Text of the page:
The second edition of Homecon, which runs this weekend (May 16 to 17), will host even more Canadian talent. Among the big names taking part is Tatiana Maslany, who will be part of an Orphan Black reunion panel and Edmonton-born actor Nathan Fillion will take part in a panel for eOne’s The Rookie. The cast of Wynonna Earp will return for a second panel, including with creator Emily Andras, while the cast of Dark Matter will also reunite with creator Joseph Mallozzi.

While Canadian TV has long held an important role at conventions, this virtual fest will also serve as a platform for Canadian indie film.

Homecon 2.0 will host the first panel on Indigenous genre, highlighting the recent wave of titles, starting with Jeff Barnaby’s Blood Quantum, which will be continued with the pending releases of Danis Goulet’s Night Raiders and Nyla Innuksuk’s Slash/Back. All three filmmakers will take part in the panel, alongside Blood Quantum stars Kiowa Gordon, Elle-Máijá Tailfeathers and Michael Greyeyes.

Danis GouletThe panel will focus on the rise of Indigenous-created horror and sci-fi films, which Goulet (pictured, left) says is a mini-sub wave that has been able to grow through the creation of the Indigenous Screen Office and Telefilm’s increased funding of Indigenous projects. The use of genre, according to Goulet, is a way to talk about modern and important topics without always grounding it in realism. “We’re often delving into political issues,” she says. “We have things we want to say about colonization that are very political and I think the genre space is immensely exciting to be working in.”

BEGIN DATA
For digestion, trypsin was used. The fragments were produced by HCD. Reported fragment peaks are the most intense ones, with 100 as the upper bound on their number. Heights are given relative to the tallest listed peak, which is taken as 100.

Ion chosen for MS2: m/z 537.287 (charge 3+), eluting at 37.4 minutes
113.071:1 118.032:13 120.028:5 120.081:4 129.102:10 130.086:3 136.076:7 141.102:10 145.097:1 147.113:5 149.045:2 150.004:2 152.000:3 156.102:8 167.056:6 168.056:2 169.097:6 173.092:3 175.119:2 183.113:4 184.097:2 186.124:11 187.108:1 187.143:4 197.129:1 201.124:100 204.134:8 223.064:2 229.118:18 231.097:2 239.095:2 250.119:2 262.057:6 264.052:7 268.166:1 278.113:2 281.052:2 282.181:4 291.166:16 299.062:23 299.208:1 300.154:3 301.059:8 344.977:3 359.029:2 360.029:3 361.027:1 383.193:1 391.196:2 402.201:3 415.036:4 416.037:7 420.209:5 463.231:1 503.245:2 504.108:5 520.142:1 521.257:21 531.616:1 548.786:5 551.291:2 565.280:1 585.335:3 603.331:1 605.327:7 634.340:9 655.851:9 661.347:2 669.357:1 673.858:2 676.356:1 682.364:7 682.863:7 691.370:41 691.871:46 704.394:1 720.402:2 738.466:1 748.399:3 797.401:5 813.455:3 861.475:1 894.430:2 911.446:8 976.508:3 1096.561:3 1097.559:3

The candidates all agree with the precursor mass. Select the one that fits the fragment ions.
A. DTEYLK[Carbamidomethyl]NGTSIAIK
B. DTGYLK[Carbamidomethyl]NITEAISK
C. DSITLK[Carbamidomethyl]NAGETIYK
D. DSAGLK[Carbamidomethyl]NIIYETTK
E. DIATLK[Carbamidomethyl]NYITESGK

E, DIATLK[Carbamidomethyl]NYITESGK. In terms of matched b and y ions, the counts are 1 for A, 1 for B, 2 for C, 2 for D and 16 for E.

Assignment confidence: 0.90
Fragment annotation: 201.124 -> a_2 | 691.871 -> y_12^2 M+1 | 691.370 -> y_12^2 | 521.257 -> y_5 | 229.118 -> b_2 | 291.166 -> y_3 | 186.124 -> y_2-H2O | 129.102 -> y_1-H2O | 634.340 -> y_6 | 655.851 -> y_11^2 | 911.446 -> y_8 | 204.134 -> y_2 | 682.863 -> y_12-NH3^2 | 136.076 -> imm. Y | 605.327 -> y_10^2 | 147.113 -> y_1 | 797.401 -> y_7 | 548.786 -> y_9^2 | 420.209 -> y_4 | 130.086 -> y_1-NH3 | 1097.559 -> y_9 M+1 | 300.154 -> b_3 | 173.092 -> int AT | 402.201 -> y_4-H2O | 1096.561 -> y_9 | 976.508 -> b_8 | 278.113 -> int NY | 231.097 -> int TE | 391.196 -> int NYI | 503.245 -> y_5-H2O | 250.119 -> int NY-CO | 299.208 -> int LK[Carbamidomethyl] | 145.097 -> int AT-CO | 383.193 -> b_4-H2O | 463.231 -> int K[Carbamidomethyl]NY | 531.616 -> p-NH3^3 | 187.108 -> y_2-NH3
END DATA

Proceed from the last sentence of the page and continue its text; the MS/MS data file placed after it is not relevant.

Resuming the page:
Amos says when building the roster for Homecon 2.0, there was a mandate to offer a more inclusive platform and elevate voices not often seen or heard at conventions, and this panel was a perfect opportunity for that.

It’s also a chance for Indigenous fans to gather and geek out a little at home. “Our communities are huge genre fans,” says Goulet. “We nerd out like the worst of them. The claiming of Baby Yoda into Indigenous communities was such a massive thing; it dominated my timeline for at least a week after The Mandalorian was launched [on Disney+].”

While Homecon has proven to be a profitable model, Amos says a key focus is to raise money for charitable causes. The first Homecon raised $10,000 for First Responders First and the second edition will also raise funds for the organization. Meanwhile, guests are encouraged to donate funds raised through the one-on-one sessions and workers behind the scenes are donating their time for an effort that could easily cost up to $300,000.

With no foreseeable way for large fan gatherings in the future, Amos says the need for gatherings like Homecon may be the most sustainable convention model for awhile. There are still conventions – including Toronto’s annual Fan Expo in September – that haven’t officially cancelled, but Amos says it’s only due to the fact that they need the official word from the government that they have to cancel, to save money on cancellation.

“[Homecon] is going to change the model dramatically for companies and for people,” says Amos. “There’s a serious amount of credibility for this moving forward.”